Please note: Entries within this blog may contain references to instances of domestic abuse, dating abuse, sexual assault, abuse or harassment. At all times, Break the Cycle encourages readers to take whatever precautions necessary to protect themselves emotionally and psychologically.  If you would like to speak with an advocate, please contact a 24/7 peer advocate at 866-331-9474  or text “loveis” to 22522.

How to Talk to Your Teen About Dating Abuse

Have you had the talk yet?

There are many red flags for dating abuse, but do you or your child know them? Talking to your teen about dating abuse is the first step towards helping them ensure they understand and are aware of what it is, who it affects and its consequences. But without your involvement as a parent, none of these first steps will necessarily happen.

While finding the right moment to talk to them about it may feel like an insurmountable task, these tips can help you connect and potentially prevent dating abuse from happening to your child:

Starting the Conversation: Your goal should be to have a productive conversation, which means supporting and reassuring them you are nonjudgmental and will listen. Get away from others in your family to talk to your teen. Whether you go out for coffee or drive around with just you two in the car, they’ll be more likely to open up if they feel they’re alone with you and can trust you.

Go Slow: Start by asking a simple question about their life. How are things at school? How are their friends? Do they like anyone? If you start with a dating violence specific question first, you might put them on the spot. And if they try to put you on the spot — for example, you ask a question and they want to know why you suddenly care — listen to and acknowledge their feelings. By doing so, you can open the conversation further.

Ask About Their Life: They live their life, not you, so you have to ask about their friends and friend’s relationships to find out what they’re seeing and hearing. Get to know their world so you can listen and relate to it. How long have their friends dated? What’s the difference between a committed relationship versus “hanging out” or dating? Are there things guys want that girls don’t and vice versa?

Learn How They Feel About Roles: Your child may feel very strongly about male and female roles. Maybe this comes from your family, or maybe it comes from somewhere else, like cultural or religious backgrounds. For instance, they may feel that a guy is always in control of a relationship, or that a girl should always do what their partner wants. Or they may feel that mutual respect is the most important part of a relationship. You won’t know until you ask!

And How They Feel About Relationships: Is a relationship based on honesty, or mistrust? Is there open communication or do people shut the other one down to “win” an argument? Is it okay to be jealous or possessive? By asking what they’ve observed in your home, you’ll have more insight into what they’ve seen or what they believe is important to a relationship.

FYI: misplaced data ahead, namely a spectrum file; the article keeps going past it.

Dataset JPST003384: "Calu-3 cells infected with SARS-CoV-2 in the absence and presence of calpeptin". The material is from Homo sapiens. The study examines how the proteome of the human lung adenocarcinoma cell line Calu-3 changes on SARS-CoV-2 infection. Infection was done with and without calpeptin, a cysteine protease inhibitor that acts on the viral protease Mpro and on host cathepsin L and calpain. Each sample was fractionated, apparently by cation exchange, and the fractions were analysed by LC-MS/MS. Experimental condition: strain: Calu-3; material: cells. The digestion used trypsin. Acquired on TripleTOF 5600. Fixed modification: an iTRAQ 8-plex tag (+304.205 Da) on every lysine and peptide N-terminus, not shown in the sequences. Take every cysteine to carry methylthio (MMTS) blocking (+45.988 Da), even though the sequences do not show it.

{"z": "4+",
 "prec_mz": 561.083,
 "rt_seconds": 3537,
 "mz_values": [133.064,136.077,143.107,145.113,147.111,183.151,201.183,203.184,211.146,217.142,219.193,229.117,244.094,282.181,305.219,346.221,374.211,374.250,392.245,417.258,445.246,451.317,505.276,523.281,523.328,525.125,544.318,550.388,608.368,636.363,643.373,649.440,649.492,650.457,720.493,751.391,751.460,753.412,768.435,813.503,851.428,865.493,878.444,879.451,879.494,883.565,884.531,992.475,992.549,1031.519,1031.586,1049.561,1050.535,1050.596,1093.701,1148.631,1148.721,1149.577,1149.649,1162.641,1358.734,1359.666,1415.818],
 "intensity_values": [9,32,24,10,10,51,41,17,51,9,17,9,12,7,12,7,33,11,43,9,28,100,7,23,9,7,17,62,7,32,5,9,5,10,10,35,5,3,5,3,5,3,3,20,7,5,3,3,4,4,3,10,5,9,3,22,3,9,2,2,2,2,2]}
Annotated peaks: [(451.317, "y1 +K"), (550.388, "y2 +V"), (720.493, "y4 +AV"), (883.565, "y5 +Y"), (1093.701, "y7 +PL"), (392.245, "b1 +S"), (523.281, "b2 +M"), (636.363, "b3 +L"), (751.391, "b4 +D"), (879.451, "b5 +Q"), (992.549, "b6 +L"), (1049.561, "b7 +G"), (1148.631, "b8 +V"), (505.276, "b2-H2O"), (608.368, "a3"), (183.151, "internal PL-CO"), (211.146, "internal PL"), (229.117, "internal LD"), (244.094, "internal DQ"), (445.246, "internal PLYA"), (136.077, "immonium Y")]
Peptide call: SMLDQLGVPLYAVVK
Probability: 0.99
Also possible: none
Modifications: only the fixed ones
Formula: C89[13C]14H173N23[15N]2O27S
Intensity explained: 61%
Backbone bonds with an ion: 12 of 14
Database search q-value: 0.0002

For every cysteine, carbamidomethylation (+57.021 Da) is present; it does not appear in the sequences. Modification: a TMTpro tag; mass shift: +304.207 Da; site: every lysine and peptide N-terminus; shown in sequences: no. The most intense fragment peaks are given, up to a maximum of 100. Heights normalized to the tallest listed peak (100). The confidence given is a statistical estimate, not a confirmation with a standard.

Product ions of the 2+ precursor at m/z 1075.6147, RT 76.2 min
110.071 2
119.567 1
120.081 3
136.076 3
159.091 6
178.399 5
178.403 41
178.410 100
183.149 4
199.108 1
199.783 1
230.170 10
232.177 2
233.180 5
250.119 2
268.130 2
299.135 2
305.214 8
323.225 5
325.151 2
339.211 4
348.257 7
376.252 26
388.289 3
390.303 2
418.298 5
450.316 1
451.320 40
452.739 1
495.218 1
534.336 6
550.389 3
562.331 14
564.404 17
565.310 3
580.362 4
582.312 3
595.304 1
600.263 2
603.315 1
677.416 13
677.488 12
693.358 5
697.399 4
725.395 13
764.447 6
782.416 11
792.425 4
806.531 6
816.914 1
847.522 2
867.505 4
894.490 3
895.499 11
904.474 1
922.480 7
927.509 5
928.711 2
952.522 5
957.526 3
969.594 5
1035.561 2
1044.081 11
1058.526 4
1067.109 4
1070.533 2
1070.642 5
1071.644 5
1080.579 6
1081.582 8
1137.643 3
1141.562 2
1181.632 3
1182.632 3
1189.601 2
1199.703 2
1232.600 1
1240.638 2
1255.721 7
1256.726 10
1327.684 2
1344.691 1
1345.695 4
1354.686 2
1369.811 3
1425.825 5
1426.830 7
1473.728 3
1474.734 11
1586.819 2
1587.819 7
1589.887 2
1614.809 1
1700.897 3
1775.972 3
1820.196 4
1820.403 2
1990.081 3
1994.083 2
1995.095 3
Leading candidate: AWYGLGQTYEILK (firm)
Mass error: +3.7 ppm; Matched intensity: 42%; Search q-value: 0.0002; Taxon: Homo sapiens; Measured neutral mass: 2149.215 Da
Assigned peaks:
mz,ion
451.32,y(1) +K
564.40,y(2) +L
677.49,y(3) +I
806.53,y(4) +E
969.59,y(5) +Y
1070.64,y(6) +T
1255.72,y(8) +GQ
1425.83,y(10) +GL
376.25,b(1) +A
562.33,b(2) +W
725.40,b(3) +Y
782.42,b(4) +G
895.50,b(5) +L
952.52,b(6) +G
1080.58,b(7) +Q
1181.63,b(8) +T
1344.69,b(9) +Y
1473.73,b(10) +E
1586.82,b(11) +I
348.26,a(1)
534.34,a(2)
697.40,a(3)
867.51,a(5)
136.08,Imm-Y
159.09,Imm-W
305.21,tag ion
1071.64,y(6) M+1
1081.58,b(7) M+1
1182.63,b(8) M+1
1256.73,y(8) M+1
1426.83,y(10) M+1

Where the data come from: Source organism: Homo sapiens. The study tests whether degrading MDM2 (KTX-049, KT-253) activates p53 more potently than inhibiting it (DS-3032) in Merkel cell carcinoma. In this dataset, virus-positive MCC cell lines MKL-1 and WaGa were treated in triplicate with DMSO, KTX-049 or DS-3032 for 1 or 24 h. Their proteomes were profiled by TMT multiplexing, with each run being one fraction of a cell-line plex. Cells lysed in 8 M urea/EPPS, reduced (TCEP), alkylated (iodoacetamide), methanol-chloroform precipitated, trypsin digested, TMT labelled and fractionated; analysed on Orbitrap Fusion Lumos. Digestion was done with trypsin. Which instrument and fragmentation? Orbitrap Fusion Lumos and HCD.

Find Out What They’ve Seen: As the conversation progresses, ask if they’ve ever seen abusive behavior or violence from one of their friend’s relationships or heard about it. Talk about the kinds of messages they see in the media about dating, relationships and abuse. Do their heroes talk about these ideas and issues in a healthy or unhealthy way? Do they agree with their heroes, and if so, why? This is your opportunity to define those abusive behaviors and compare your definition of them to your teen’s, as well as explain your values and find out why negative messages may resonate with them. Remember, like everything else in this talk, to listen to them, as it will tell you a lot about what pressures they may face or how they really feel.

Are They Dating?: Ask them how their partner is and how the relationship is going. No matter your opinion of their partner, listen to them and what they say about the relationship before inserting your perspective. Even if you don’t approve of the relationship, but have some thoughts about them (“they could be studying harder,” “I don’t like their hair”), your original intentions to talk to them about dating abuse could derail into an argument about their partner. The more you listen, the more you will learn.

What If They’re Not Dating?: If your child isn’t dating anyone, ask about what they think of the ideal relationship. What behavior is or isn’t okay? Be prepared for answers you may not want to hear, especially if it involves being okay with violence. Remember that this is about your teen, not you, so try to avoid blaming yourself or feeling guilty right away before hearing them out.

What If Their Friend Needs Help?: If they open up about a friend who is threatened, let them know their friend may feel isolated and alone. However, no matter how they feel about their friend’s partner, they shouldn’t be judgmental. They need to listen to what they have to say and assure them they are there for them. Also let your teen know that they can always find someone to talk to, like a teacher, and volunteer to go with them.

Healthy relationships are based on respect, honesty and open communication. Both partners have a commitment to making the relationship work while respecting boundaries and time apart. A healthy relationship is one where a partner would never try to control the other and would not hurt the other, whether physically, emotionally or sexually.

If you see red flags in your teen, don’t look the other way. Reach out and help them now.

Above all, let them know the door is open for you to listen to them if they ever want to talk. Whenever they want to talk, drop what you’re doing and pay attention. You can also refer them to one of the peer advocates at, who are available to call, chat or text 24/7.